@mewn21 @transmissions11 @dumbnar 1/2 A receiving chain being able to understand that an event happened on a sending chain is in itself not sufficient to create a secure bridge. The sending chain can be re-orged after the event was actioned on the receiving chain.
@mewn21 @transmissions11 @dumbnar 2/2 To give an example, imagine an ETC -> ETH bridge, with 15 confirmations on the ETC side. In other words, funds are unlocked in an Ethereum smart contract is 15 blocks worth of PoW on ETC are shown to the contract. This is easy to attack since you can just do a 1k ETC re-org.
@mewn21 @transmissions11 @dumbnar 3/2 (yes I know > 2)

With shared security, this attack would be impossible. If you re-orged the sending chain, you'd have to re-org the receiving chain too. Thus, atomicity.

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More from @jadler0

26 Sep 20
What Avalanche is Not, Episode 3

Last episode, we discussed rewards. On today's episode, the other half of the Nakamoto Incentive: penalties. We will show how Avalanche does not provide the accountable safety property that modern PoS protocols have.

The Nakamoto Incentive is both an incentive (rewards + fees) and a disincentive (penalties for both individuals and majorities). Both are necessary for permissionless consensus protocols to function without having to heavily rely on altruism.

Note that it is absolutely critical that incentives be in place. It is *not* sufficient to prove that a permissionless consensus protocol is live and safe under an honest majority. It must also be shown that the protocol incentivizes an honest majority.

Read 15 tweets
26 Sep 20
What Avalanche is Not, Episode 2

Last episode, we discussed fees and how it's impossible for Avalanche's X-Chain to have non-fixed fees without making fundamental trade-offs. On today's episode: rewards, and how they're similarly impossible.

Let's start by clearing up some confusion from last time. It's not “impossible, period” to have non-fixed fees in Avalanche; rather, it's impossible without making some additional trade-offs to fundamental assumptions or guarantees provided by AC.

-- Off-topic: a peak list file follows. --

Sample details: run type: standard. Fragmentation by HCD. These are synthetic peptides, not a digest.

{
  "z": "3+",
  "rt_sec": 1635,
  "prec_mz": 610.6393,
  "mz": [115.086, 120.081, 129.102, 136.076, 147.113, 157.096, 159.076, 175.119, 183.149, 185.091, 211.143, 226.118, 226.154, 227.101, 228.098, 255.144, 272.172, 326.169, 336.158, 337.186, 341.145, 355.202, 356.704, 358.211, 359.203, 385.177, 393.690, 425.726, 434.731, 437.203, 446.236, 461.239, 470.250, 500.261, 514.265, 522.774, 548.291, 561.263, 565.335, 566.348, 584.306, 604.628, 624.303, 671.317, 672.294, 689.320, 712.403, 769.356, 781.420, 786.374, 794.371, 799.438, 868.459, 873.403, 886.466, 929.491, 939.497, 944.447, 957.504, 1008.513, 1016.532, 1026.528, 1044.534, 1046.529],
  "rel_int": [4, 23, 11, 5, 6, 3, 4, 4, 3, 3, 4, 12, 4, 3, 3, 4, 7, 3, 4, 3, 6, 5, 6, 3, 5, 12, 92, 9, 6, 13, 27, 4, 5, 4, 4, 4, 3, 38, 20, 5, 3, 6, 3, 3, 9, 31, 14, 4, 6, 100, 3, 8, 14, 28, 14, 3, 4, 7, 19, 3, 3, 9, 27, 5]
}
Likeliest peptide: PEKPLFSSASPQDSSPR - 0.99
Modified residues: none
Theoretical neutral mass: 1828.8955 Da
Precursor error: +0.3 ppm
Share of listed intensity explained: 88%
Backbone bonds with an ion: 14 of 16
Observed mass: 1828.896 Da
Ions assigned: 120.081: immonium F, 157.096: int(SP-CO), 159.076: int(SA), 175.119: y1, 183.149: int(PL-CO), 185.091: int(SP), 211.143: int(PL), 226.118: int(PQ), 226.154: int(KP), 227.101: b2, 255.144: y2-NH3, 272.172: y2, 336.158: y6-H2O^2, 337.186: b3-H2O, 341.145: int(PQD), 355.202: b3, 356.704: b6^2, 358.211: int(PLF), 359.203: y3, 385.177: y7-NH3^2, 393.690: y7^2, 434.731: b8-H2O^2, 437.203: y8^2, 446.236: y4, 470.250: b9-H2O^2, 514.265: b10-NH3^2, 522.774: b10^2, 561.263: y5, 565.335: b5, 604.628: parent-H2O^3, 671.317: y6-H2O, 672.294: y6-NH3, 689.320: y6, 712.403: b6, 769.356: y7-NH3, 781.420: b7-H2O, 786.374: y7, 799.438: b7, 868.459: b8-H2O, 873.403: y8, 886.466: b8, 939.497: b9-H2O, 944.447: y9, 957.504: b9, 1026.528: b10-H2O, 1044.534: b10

The recurring thesis of these threads is that there's no silver bullet solution. Everything is simply a point in the trade-off space. And we'll explore the concessions Avalanche needs to make in order to provide the guarantees and performance it promises.

Read 21 tweets
24 Sep 20
What Avalanche is Not, Episode 1

This is the first in a series of tweet threads that will discuss fundamental shortcomings or pitfalls of the Avalanche Consensus protocol, and its instantiation in Avalanche. On today’s episode: fees.
Now that the Avalanche mainnet has launched, “we have a secret plan that will fix this issue and we won’t tell you until mainnet” is no longer an excuse. So let’s dig in and find out which issues were actually unfixed, and more interestingly, unfixable.

You may have seen comparison tables like this one being circulated. But remember that when it comes to decentralized protocols, there’s always a catch. There is no free lunch and there are always trade-offs. We’ll find out in these threads what those are.

Read 16 tweets
13 Sep 20
Just published "Nakamoto Consensus Requires Social Coordination and Subjectivity"

TL;DR Nakamoto Consensus, contrary to popular belief, is not objective. It has a subjective component, just like the weak subjectivity assumption required in PoS protocols.

We've been told for years now by Bitcoin maximalists that PoS protocols require *fundamentally* stronger trust assumptions than PoW, in the form of weak subjectivity (asking a trusted third-party for a checkpoint if you've been offline for a while). We've been told a lie.
It's not that PoS protocols do not require social coordination; rather, it is that Nakamoto Consensus does require social coordination!

How so? It's all in the incentives.
Read 5 tweets
5 Aug 20
Optimistic rollups have taken Ethereum by storm as a promising avenue for exploring different execution models and enabling dynamic heterogeneous sharing on Ethereum today.

Here’s a thread on the precursors to ORU: scaling techniques that were so close, but didn’t quite make it.
I’ll be covering two techniques in this thread: the earlier “shadow chains” and the more recent “plasma rollup.” There are many more techniques (too many to enumerate) that share many common features with ORU, but none of these have the exact same properties as ORU.
First up, shadow chains, proposed in 2014. Are shadow chains *literally* optimistic rollups? Let’s find out! Here’s the original post on the Ethereum blog:

Read 27 tweets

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